The tug-of-war used to be held to pray for rain and a good crop or to give thanks for a bountiful harvest. It is believed that the tug-of-war in every area was held on June’s kashichii day, when people offered steamed new rice on an altar to rid the rice fields of pests, and on Aug. 15, the final day of the rice harvest, in the days when Okinawa had a flourishing rice industry. The tug-of-war was an event at which everyone in the area, regardless of age or sex, could participate, personifying the Okinawan concept of “yuimaaru” – meaning to help or work together. Tugs-of-war became particularly popular after World War II, and the Naha Great Tug-of-War is the biggest such event in Okinawa, held as part of the Naha Festival every fall. Naha’s rope, certified in the Guinness Book of Records as the largest in the world, measures 186 meters in length, 1.56 meters in diameter and 40 tons in gross weight. Differing from tugs-of-war in other areas, the Naha event, which used to be held for national prosperity and to welcome Chinese goodwill ambassadors, is a traditional tug-of-war with a proud 350-year history.|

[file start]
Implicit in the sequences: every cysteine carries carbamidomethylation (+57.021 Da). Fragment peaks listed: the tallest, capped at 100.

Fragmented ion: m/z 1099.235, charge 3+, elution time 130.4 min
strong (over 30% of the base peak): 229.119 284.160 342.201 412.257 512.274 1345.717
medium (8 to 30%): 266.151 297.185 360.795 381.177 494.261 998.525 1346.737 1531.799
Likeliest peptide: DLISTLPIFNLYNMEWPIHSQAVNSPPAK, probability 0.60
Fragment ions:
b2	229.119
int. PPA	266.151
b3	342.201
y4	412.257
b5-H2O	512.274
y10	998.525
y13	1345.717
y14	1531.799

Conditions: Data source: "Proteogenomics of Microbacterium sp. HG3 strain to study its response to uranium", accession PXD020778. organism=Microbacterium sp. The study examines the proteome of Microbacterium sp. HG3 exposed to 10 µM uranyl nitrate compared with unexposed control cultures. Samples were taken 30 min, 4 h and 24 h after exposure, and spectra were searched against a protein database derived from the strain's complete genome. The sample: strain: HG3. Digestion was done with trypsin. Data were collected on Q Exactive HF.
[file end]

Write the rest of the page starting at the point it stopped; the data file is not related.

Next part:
Naha Great Tug-of-War
This October event is one of the three biggest festivals in Okinawa, although tugs-of-war are generally held around Aug. 15 of the lunar calendar. With the coming of World War II, tug-of-wars ceased to be held; however, they were revived in 1971 due to the Okinawan passion for tradition. This is a traditional cultural event that has been carried on for over 350 years.
You can see individuals dressed in various costumes representing archers, samurai warriors and dragons atop the rope, leading their teams to victory. The tug-of-war begins between the East and West teams when the participants confront each other at the center of the rope. Compared to the Naha Great Tug-of-War, which attracts many tourists, the Maezato Tug-of-War in Itoman is a more traditional, community-based festival that has been passed down for generations.